British National Paracycling Champion Tom Staniford has an extremely rare condition which, until now, has puzzled his doctors. He is unable to store fat under his skin – yet has type 2 diabetes – and suffered hearing loss as a child. Now, thanks to advances in genome sequencing, an international research team led by the University of Exeter Medical School has identified Tom's condition and pinpointed the single genetic mutation that causes it. As well as allowing a better understanding of Tom's condition, the discovery may have implications for his bid to participate in the Rio 2016 Paralympic Games. He hopes this new diagnosis will allow him to be more accurately classified in paracycling competitions; a more accurate classification could help him become a world champion. In a study published online on June 16, 2013 in Nature Genetics, researchers funded in part by the Wellcome Trust and the National Institute for Health Research have identified the genetic mutation behind MDP Syndrome, a condition thought to affect as few as eight people in the world, including 23-year-old Staniford. "In some ways, identifying the syndrome behind my symptoms shouldn't be important – a name is just a name, after all – but it is reassuring to know that there are other people with the condition and that we can lead relatively normal lives," says Staniford. "What could prove crucial, though, is enabling me to be properly classified in competitions so that I am not competing at an unfair disadvantage against others. I hope to be able to compete for Great Britain in the 2016 Paralympics and this finding could make a real difference to my chances." In 2011, Tom became the youngest solo cyclist ever to become British National Paracycling Circuit Race Champion.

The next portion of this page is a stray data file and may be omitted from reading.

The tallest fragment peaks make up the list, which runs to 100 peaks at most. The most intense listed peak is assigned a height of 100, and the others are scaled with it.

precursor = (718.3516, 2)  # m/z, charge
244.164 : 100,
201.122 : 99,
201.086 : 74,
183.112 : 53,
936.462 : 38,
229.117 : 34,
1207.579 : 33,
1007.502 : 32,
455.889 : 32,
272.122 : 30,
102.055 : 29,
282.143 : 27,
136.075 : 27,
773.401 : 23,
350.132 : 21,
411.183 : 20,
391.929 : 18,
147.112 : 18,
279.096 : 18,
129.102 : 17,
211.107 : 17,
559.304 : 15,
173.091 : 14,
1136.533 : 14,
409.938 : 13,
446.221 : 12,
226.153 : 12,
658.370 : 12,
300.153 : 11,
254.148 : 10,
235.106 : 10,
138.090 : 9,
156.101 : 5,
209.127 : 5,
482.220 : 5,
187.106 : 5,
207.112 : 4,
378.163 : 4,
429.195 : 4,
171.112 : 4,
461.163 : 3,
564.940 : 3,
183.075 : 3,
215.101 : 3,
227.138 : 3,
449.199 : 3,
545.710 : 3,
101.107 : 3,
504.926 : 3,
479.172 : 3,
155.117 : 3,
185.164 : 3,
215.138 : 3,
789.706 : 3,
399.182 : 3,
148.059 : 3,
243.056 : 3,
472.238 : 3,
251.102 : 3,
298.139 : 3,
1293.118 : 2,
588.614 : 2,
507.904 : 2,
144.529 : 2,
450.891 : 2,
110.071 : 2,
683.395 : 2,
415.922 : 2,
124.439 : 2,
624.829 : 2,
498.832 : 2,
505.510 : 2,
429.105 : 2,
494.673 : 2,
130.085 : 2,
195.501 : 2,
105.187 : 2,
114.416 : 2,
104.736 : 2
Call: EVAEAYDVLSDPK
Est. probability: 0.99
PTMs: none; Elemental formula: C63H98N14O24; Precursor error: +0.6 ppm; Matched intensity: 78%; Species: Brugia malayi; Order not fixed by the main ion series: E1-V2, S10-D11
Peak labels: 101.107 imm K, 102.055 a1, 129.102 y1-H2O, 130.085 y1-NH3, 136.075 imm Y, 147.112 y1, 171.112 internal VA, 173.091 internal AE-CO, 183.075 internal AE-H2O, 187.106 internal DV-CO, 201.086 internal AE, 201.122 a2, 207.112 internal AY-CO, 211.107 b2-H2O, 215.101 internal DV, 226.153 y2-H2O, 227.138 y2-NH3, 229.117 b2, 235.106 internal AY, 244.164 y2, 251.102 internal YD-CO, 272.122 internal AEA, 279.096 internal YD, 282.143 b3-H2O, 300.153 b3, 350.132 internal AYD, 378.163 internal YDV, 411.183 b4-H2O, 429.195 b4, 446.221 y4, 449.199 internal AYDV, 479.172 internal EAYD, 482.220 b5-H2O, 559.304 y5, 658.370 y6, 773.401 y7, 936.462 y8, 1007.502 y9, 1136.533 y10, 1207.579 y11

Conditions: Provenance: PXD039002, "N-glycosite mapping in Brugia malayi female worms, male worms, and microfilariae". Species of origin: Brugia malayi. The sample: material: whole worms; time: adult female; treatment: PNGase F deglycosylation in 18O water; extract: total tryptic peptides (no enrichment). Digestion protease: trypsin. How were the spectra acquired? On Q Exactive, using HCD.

GEN Covers Exosome Research on Front Page of June 15 Issue

Research on “exosomes” is the subject of the cover story of the June 15, 2013 issue of Genetic Engineering & Biotechnology News (GEN) (http://www.genengnews.com/). Exosomes are tiny subcellular membrane-bound vesicles (30-150 nm in diameter) that are released by a wide variety of normal cell types and cancer cells, and that can carry membrane and cellular proteins, as well as microRNA (miRNA), and various other types of RNA, including mRNA fragments, representative of the cell of origin. It is thought that exosomes may serve the purpose of shuttling information from one cell to another. For instance, it has been shown that exosomes can carry material from cancer cells that acts to suppress the immune system and stimulate angiogenesis, thus encouraging cancer growth. The GEN article covers some of the exciting research presented at the 2013 International Society for Extracellular Vesicles (ISEV) annual conference held in Boston, April 17-20. The article includes a discussion of Novartis’s Maja M.